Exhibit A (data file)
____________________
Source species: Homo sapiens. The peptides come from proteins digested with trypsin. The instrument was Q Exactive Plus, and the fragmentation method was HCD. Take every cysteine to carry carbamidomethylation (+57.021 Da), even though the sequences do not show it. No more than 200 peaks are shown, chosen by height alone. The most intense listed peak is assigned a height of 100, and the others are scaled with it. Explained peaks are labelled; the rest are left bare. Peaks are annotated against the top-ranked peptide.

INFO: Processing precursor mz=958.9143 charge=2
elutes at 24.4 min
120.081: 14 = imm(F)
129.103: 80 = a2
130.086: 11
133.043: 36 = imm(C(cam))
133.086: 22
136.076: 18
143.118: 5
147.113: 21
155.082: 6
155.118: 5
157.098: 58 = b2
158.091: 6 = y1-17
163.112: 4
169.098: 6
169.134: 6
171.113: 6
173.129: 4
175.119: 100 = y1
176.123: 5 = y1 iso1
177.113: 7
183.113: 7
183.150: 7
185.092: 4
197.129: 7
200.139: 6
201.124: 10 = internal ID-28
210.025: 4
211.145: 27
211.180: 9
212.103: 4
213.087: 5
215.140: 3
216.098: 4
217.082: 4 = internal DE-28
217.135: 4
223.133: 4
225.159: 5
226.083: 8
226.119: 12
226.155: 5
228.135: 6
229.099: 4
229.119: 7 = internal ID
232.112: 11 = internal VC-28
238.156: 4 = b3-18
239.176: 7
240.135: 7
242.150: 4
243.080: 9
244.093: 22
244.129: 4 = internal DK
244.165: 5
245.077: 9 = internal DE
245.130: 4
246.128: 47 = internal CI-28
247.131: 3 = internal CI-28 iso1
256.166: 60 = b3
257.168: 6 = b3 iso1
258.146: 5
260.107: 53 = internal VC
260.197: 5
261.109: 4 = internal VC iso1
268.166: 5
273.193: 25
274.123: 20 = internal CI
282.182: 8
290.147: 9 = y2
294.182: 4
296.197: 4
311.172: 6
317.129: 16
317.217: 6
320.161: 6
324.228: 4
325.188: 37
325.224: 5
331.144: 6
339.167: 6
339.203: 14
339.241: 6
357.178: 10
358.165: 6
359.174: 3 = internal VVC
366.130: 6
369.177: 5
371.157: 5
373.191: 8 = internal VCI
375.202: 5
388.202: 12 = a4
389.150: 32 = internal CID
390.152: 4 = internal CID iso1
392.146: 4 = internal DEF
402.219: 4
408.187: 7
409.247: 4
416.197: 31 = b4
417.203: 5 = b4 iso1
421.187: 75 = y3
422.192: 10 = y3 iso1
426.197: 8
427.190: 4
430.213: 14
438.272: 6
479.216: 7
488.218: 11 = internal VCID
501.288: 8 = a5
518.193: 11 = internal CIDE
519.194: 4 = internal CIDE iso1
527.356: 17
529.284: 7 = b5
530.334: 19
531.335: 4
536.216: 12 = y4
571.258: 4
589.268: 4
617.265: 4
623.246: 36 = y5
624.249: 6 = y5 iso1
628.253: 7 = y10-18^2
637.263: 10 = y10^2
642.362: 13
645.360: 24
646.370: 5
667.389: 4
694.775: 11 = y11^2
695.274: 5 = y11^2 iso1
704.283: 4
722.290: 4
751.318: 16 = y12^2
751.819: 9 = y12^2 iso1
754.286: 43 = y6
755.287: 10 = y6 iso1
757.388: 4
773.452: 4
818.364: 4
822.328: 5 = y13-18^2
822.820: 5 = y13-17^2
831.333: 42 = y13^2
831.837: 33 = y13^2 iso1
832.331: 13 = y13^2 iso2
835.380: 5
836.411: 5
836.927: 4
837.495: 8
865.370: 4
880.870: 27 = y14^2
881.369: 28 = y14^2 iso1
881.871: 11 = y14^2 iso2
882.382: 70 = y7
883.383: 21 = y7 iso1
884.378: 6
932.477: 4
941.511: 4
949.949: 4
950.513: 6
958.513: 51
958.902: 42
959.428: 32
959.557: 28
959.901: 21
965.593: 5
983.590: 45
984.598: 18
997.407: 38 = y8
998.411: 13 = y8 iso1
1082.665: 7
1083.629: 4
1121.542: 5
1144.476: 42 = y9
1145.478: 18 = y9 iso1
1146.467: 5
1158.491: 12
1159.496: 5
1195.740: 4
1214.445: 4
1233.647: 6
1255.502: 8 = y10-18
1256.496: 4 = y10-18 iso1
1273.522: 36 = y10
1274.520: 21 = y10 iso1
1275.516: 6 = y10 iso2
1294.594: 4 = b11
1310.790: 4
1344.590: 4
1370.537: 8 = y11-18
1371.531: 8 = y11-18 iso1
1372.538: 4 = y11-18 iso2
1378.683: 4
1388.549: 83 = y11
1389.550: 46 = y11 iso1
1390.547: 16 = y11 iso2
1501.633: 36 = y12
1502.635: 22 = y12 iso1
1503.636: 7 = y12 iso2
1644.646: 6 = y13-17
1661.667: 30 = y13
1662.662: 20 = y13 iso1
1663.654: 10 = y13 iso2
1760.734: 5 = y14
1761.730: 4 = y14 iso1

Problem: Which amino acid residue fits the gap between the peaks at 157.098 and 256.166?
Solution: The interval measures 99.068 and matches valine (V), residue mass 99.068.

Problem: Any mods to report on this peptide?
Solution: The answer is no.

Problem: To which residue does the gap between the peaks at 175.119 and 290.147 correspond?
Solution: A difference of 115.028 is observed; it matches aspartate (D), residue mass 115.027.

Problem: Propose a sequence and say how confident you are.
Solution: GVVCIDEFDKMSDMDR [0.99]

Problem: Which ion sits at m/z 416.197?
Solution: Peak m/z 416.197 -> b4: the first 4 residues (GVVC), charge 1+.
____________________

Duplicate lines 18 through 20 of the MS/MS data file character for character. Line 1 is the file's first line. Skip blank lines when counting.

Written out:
169.134: 6
171.113: 6
173.129: 4